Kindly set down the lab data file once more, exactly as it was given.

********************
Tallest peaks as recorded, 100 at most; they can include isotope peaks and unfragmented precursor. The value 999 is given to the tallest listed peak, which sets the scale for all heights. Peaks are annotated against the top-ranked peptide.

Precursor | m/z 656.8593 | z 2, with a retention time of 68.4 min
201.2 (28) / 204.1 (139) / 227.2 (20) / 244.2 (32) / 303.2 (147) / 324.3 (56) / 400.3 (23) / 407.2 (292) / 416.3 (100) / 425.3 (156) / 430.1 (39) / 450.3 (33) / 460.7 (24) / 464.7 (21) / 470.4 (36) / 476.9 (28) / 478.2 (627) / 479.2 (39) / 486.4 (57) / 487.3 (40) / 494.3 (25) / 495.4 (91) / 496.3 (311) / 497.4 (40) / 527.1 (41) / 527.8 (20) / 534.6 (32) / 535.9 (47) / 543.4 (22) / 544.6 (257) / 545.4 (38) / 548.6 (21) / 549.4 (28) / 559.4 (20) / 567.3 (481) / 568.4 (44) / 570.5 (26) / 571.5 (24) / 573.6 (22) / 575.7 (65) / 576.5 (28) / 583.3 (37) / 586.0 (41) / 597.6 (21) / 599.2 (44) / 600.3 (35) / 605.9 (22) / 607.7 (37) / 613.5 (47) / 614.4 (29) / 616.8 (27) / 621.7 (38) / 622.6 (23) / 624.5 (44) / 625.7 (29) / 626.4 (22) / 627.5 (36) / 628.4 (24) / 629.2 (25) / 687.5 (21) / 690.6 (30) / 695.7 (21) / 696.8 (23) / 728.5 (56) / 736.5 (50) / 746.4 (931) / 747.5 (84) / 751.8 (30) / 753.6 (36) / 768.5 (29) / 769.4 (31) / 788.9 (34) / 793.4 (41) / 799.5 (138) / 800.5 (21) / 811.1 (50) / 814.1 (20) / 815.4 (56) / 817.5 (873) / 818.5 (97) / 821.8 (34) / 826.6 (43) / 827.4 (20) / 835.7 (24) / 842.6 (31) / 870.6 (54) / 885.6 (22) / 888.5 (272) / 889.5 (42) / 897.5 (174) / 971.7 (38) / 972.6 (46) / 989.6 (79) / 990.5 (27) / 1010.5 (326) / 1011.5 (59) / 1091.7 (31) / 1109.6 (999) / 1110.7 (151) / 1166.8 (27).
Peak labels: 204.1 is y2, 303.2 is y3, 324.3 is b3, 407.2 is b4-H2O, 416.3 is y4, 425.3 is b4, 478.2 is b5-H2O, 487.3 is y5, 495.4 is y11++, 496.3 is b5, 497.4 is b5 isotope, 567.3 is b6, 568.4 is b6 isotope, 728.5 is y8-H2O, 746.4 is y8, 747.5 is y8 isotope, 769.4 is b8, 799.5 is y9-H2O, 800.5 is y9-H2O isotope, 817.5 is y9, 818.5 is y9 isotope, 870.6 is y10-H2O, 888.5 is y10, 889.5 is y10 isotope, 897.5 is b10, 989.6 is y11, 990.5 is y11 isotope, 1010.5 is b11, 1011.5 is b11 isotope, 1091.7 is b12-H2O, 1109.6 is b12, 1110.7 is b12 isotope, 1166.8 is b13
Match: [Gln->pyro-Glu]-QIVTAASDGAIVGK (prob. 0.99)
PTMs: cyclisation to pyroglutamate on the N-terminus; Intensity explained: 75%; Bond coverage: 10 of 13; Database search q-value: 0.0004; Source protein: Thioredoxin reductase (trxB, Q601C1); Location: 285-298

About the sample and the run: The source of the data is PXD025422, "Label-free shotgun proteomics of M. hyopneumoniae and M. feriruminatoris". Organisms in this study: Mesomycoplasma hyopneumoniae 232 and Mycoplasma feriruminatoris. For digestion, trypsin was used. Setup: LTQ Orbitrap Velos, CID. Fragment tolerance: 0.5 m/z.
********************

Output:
Tallest peaks as recorded, 100 at most; they can include isotope peaks and unfragmented precursor. The value 999 is given to the tallest listed peak, which sets the scale for all heights. Peaks are annotated against the top-ranked peptide.

Precursor | m/z 656.8593 | z 2, with a retention time of 68.4 min
201.2 (28) / 204.1 (139) / 227.2 (20) / 244.2 (32) / 303.2 (147) / 324.3 (56) / 400.3 (23) / 407.2 (292) / 416.3 (100) / 425.3 (156) / 430.1 (39) / 450.3 (33) / 460.7 (24) / 464.7 (21) / 470.4 (36) / 476.9 (28) / 478.2 (627) / 479.2 (39) / 486.4 (57) / 487.3 (40) / 494.3 (25) / 495.4 (91) / 496.3 (311) / 497.4 (40) / 527.1 (41) / 527.8 (20) / 534.6 (32) / 535.9 (47) / 543.4 (22) / 544.6 (257) / 545.4 (38) / 548.6 (21) / 549.4 (28) / 559.4 (20) / 567.3 (481) / 568.4 (44) / 570.5 (26) / 571.5 (24) / 573.6 (22) / 575.7 (65) / 576.5 (28) / 583.3 (37) / 586.0 (41) / 597.6 (21) / 599.2 (44) / 600.3 (35) / 605.9 (22) / 607.7 (37) / 613.5 (47) / 614.4 (29) / 616.8 (27) / 621.7 (38) / 622.6 (23) / 624.5 (44) / 625.7 (29) / 626.4 (22) / 627.5 (36) / 628.4 (24) / 629.2 (25) / 687.5 (21) / 690.6 (30) / 695.7 (21) / 696.8 (23) / 728.5 (56) / 736.5 (50) / 746.4 (931) / 747.5 (84) / 751.8 (30) / 753.6 (36) / 768.5 (29) / 769.4 (31) / 788.9 (34) / 793.4 (41) / 799.5 (138) / 800.5 (21) / 811.1 (50) / 814.1 (20) / 815.4 (56) / 817.5 (873) / 818.5 (97) / 821.8 (34) / 826.6 (43) / 827.4 (20) / 835.7 (24) / 842.6 (31) / 870.6 (54) / 885.6 (22) / 888.5 (272) / 889.5 (42) / 897.5 (174) / 971.7 (38) / 972.6 (46) / 989.6 (79) / 990.5 (27) / 1010.5 (326) / 1011.5 (59) / 1091.7 (31) / 1109.6 (999) / 1110.7 (151) / 1166.8 (27).
Peak labels: 204.1 is y2, 303.2 is y3, 324.3 is b3, 407.2 is b4-H2O, 416.3 is y4, 425.3 is b4, 478.2 is b5-H2O, 487.3 is y5, 495.4 is y11++, 496.3 is b5, 497.4 is b5 isotope, 567.3 is b6, 568.4 is b6 isotope, 728.5 is y8-H2O, 746.4 is y8, 747.5 is y8 isotope, 769.4 is b8, 799.5 is y9-H2O, 800.5 is y9-H2O isotope, 817.5 is y9, 818.5 is y9 isotope, 870.6 is y10-H2O, 888.5 is y10, 889.5 is y10 isotope, 897.5 is b10, 989.6 is y11, 990.5 is y11 isotope, 1010.5 is b11, 1011.5 is b11 isotope, 1091.7 is b12-H2O, 1109.6 is b12, 1110.7 is b12 isotope, 1166.8 is b13
Match: [Gln->pyro-Glu]-QIVTAASDGAIVGK (prob. 0.99)
PTMs: cyclisation to pyroglutamate on the N-terminus; Intensity explained: 75%; Bond coverage: 10 of 13; Database search q-value: 0.0004; Source protein: Thioredoxin reductase (trxB, Q601C1); Location: 285-298

About the sample and the run: The source of the data is PXD025422, "Label-free shotgun proteomics of M. hyopneumoniae and M. feriruminatoris". Organisms in this study: Mesomycoplasma hyopneumoniae 232 and Mycoplasma feriruminatoris. For digestion, trypsin was used. Setup: LTQ Orbitrap Velos, CID. Fragment tolerance: 0.5 m/z.